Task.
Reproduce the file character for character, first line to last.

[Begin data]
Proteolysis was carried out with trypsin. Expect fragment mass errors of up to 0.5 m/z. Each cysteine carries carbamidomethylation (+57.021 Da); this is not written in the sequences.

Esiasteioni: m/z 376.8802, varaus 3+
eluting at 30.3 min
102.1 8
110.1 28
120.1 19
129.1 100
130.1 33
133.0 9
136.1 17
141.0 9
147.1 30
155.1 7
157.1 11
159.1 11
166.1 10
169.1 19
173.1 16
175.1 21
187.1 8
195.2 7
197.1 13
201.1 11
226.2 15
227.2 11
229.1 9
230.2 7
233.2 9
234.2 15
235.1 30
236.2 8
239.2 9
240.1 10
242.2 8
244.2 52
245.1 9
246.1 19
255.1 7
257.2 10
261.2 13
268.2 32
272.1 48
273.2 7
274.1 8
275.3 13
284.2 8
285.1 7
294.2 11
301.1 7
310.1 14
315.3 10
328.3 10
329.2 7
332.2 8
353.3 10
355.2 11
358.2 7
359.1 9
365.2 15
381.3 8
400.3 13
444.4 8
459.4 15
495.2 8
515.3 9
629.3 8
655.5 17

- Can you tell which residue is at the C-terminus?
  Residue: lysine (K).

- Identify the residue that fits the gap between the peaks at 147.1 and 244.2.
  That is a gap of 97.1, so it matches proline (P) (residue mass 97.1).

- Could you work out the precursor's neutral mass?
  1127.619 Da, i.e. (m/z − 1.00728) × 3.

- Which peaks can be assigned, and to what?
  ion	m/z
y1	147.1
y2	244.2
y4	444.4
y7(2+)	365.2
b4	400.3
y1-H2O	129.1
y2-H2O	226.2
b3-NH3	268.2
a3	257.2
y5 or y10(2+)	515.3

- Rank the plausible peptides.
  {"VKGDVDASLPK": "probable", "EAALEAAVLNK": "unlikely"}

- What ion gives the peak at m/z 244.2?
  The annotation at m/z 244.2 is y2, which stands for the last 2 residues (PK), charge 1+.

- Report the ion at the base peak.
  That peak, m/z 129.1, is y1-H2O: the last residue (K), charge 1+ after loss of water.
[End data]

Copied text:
Proteolysis was carried out with trypsin. Expect fragment mass errors of up to 0.5 m/z. Each cysteine carries carbamidomethylation (+57.021 Da); this is not written in the sequences.

Esiasteioni: m/z 376.8802, varaus 3+
eluting at 30.3 min
102.1 8
110.1 28
120.1 19
129.1 100
130.1 33
133.0 9
136.1 17
141.0 9
147.1 30
155.1 7
157.1 11
159.1 11
166.1 10
169.1 19
173.1 16
175.1 21
187.1 8
195.2 7
197.1 13
201.1 11
226.2 15
227.2 11
229.1 9
230.2 7
233.2 9
234.2 15
235.1 30
236.2 8
239.2 9
240.1 10
242.2 8
244.2 52
245.1 9
246.1 19
255.1 7
257.2 10
261.2 13
268.2 32
272.1 48
273.2 7
274.1 8
275.3 13
284.2 8
285.1 7
294.2 11
301.1 7
310.1 14
315.3 10
328.3 10
329.2 7
332.2 8
353.3 10
355.2 11
358.2 7
359.1 9
365.2 15
381.3 8
400.3 13
444.4 8
459.4 15
495.2 8
515.3 9
629.3 8
655.5 17

- Can you tell which residue is at the C-terminus?
  Residue: lysine (K).

- Identify the residue that fits the gap between the peaks at 147.1 and 244.2.
  That is a gap of 97.1, so it matches proline (P) (residue mass 97.1).

- Could you work out the precursor's neutral mass?
  1127.619 Da, i.e. (m/z − 1.00728) × 3.

- Which peaks can be assigned, and to what?
  ion	m/z
y1	147.1
y2	244.2
y4	444.4
y7(2+)	365.2
b4	400.3
y1-H2O	129.1
y2-H2O	226.2
b3-NH3	268.2
a3	257.2
y5 or y10(2+)	515.3

- Rank the plausible peptides.
  {"VKGDVDASLPK": "probable", "EAALEAAVLNK": "unlikely"}

- What ion gives the peak at m/z 244.2?
  The annotation at m/z 244.2 is y2, which stands for the last 2 residues (PK), charge 1+.

- Report the ion at the base peak.
  That peak, m/z 129.1, is y1-H2O: the last residue (K), charge 1+ after loss of water.